> > > Yes, and I dont expect them to be anything else. But I 
> was thinking of
> > > a scenario where the receiving agent has limited 
> resources (memory,
> > > bandwidth, CPU power), for example because it resides on a
> > > tiny embedded
> > > device. For that reason it cannot cache all ontologies it
> > > might encounter,
> > > or ask for the precise definition of everything it finds. 
> But it can
> > > answer simple queries on the triple level, like "find me things of
> > > rdf:type dev:Printer with foo:location bar:Room5". The 
> lookup service
> > > has some _:p in its database that matches these criteria, 
> but also has
> > > the IFP comp:uniqueDeviceNumber. The agent does not know the comp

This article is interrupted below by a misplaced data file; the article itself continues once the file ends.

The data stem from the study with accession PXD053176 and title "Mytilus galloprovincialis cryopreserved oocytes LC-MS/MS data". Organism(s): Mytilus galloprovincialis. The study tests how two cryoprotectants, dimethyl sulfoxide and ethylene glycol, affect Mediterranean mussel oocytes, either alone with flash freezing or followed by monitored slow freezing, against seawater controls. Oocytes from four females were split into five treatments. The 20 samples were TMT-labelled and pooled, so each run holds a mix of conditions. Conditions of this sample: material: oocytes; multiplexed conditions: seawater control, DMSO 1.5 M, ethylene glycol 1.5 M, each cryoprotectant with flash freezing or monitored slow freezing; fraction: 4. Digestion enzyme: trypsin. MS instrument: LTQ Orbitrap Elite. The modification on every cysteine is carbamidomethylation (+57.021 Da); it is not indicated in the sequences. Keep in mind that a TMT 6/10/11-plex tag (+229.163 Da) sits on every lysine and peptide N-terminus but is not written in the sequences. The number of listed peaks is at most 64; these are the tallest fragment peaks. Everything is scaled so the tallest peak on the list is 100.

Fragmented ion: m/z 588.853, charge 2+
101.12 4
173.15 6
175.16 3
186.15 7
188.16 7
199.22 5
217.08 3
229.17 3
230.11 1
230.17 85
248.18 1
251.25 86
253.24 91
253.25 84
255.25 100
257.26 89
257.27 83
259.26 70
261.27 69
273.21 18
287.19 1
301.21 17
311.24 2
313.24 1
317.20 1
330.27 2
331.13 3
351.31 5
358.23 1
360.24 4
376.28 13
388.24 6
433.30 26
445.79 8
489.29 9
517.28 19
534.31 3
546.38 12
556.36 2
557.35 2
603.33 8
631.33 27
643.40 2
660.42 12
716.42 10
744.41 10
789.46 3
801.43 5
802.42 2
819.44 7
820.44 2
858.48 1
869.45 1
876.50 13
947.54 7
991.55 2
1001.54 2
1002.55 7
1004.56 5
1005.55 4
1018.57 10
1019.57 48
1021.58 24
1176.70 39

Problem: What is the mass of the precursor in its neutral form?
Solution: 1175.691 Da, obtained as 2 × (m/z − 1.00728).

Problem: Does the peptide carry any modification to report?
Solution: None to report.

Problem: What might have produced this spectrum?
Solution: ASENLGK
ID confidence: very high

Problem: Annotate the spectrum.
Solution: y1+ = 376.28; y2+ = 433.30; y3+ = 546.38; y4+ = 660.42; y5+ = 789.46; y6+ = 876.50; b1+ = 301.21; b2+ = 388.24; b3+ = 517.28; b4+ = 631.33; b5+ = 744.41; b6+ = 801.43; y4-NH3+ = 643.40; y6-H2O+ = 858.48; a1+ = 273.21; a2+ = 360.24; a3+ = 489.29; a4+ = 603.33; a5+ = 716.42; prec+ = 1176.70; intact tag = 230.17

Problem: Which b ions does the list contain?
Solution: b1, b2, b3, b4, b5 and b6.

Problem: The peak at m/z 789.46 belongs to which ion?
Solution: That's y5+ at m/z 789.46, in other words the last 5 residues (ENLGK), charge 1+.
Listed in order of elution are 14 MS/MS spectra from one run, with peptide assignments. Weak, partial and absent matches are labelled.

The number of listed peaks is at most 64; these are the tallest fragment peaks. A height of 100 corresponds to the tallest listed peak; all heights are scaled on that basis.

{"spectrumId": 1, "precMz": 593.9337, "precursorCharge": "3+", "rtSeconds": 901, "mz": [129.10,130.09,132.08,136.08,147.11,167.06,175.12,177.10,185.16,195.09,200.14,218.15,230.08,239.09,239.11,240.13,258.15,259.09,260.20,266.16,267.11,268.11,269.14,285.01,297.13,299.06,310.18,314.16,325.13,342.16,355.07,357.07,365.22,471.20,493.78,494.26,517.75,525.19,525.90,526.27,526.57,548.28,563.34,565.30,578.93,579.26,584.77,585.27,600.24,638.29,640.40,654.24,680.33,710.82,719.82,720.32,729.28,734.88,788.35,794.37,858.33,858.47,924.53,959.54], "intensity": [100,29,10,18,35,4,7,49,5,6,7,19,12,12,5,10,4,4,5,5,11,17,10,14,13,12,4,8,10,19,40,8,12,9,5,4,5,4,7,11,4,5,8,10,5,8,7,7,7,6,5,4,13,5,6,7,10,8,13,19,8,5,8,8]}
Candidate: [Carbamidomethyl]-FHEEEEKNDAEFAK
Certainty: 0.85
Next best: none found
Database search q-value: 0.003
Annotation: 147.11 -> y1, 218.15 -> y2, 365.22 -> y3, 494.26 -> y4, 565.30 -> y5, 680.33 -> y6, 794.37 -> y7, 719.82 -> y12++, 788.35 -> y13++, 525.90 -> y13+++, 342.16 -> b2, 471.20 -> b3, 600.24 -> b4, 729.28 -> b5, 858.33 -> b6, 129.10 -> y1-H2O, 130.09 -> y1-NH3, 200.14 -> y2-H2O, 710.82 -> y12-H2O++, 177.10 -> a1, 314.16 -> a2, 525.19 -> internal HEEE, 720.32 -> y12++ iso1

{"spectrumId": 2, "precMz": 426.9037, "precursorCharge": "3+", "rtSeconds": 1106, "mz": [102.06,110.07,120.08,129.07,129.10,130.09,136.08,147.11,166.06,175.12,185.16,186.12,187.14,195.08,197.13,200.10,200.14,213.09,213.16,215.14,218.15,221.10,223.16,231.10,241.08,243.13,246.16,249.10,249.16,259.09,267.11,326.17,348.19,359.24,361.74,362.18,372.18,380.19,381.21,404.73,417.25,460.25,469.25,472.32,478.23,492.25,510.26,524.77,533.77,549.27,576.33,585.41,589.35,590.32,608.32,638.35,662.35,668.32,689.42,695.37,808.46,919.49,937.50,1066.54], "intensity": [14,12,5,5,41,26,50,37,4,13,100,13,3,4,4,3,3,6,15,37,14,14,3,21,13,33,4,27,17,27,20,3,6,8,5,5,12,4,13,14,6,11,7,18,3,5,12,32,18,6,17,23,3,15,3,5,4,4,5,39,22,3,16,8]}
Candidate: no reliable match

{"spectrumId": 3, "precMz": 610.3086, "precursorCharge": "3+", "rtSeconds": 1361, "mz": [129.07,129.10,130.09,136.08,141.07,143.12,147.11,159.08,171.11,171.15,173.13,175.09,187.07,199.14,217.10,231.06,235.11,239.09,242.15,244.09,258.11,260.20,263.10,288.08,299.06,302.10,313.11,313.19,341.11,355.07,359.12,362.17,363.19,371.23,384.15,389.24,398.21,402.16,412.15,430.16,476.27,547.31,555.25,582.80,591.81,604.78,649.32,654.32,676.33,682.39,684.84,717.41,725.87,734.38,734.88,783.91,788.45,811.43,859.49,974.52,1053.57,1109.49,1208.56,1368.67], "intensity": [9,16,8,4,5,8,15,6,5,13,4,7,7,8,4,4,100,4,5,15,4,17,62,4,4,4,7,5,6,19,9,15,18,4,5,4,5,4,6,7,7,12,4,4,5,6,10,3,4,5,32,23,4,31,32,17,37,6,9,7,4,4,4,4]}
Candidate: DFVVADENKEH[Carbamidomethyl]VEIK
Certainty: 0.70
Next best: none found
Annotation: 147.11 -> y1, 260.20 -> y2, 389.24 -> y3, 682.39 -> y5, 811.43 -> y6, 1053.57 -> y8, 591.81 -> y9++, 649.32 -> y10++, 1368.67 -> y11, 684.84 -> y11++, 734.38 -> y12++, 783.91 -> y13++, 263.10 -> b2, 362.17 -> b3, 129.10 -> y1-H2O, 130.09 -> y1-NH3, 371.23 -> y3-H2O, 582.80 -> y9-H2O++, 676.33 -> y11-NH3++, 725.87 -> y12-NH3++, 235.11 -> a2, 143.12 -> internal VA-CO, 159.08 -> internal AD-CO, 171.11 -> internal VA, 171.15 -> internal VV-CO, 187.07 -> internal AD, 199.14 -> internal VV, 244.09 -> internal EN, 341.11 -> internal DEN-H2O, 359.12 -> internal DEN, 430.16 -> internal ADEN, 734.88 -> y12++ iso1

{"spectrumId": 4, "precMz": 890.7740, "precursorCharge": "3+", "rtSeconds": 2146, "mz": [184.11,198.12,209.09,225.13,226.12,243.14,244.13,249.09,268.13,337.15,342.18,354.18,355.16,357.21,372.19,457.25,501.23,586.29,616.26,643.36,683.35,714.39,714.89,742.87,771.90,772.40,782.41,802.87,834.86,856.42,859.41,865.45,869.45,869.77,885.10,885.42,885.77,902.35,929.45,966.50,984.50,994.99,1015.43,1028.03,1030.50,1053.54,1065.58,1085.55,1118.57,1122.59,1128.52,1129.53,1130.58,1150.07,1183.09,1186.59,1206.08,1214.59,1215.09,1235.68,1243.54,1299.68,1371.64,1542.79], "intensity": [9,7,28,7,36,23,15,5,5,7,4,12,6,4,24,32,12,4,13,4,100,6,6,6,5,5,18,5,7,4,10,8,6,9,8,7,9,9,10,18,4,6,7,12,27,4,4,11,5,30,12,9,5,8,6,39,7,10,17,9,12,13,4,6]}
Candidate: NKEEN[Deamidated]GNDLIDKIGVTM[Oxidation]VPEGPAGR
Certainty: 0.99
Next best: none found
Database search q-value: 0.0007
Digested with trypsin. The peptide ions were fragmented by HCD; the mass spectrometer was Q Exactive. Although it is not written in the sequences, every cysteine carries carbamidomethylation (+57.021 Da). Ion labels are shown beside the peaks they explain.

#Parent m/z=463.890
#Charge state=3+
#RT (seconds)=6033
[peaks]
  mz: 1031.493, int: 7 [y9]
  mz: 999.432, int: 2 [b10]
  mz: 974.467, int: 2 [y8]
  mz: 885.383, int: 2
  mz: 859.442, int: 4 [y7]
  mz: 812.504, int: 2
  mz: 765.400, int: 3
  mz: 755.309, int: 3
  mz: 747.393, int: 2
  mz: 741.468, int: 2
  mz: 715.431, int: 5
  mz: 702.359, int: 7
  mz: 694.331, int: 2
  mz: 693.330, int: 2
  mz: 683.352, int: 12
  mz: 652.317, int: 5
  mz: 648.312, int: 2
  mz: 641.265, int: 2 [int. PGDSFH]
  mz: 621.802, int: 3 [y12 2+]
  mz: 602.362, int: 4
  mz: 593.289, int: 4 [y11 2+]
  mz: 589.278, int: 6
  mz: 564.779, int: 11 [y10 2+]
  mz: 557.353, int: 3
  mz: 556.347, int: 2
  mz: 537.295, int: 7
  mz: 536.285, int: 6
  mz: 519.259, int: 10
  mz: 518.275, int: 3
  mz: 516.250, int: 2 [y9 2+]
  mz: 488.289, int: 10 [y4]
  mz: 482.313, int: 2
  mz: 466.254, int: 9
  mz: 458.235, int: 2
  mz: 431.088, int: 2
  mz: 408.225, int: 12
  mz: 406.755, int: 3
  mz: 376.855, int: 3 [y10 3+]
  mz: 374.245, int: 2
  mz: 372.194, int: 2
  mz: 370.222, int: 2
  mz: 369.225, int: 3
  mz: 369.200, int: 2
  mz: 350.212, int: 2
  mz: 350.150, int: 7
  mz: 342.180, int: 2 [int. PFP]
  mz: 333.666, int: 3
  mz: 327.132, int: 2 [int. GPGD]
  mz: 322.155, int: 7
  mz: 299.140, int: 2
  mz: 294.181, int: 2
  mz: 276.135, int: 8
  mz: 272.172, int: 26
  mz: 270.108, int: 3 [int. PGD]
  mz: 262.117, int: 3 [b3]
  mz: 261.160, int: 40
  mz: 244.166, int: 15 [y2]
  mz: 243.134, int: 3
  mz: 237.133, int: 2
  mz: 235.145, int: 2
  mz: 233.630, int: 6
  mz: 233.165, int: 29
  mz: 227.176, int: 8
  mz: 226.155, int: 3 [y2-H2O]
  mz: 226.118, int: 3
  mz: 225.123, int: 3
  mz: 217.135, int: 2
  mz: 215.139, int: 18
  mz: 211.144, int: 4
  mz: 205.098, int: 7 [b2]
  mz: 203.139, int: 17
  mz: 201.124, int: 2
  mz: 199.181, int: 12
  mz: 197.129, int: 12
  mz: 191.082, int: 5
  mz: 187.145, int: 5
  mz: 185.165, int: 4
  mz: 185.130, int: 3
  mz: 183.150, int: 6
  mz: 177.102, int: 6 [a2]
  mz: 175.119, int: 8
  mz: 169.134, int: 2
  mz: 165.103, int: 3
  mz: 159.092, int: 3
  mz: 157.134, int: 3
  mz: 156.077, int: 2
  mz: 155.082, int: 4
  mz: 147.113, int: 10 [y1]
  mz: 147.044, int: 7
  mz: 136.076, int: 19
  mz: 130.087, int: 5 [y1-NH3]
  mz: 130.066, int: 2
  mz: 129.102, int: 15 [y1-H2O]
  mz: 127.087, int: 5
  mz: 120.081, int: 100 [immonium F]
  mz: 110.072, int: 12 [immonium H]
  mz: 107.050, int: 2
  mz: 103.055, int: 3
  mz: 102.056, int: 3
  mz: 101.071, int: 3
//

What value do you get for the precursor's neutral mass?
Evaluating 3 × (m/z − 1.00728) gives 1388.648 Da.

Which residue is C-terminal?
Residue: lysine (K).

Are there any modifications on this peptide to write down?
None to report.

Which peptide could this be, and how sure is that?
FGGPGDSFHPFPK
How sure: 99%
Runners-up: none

> > > ontology, so it does not know the information about _:p 
> is pruned, and
> > > would match if another query were formed. (Sorry for this
> > > hasty example)
> >
> > I certainly am sympathetic to agents running in limited environments
> > (after all, I'm a semantic web researcher working for Nokia ;-)
> > but again, my experience has been that applications that deal with
> > knowledge expressed with ontologies employing IFPs are 
> aware of which
> > IFPs are important -- and even more so, are highly selective of
> > knowledge which syncs with their own limited vocabularies 
> and disregard
> > the rest (so if the embedded agent doesn't already know it's an IFP,
> > it doesn't care and won't bother about it anyway).
> >
> > Again, I appreciate your point, but would like to see some hard
> > and real use cases and experience demonstrate the need, rather
> > than expanding the scope of CBDs merely "on a hunch" or as a matter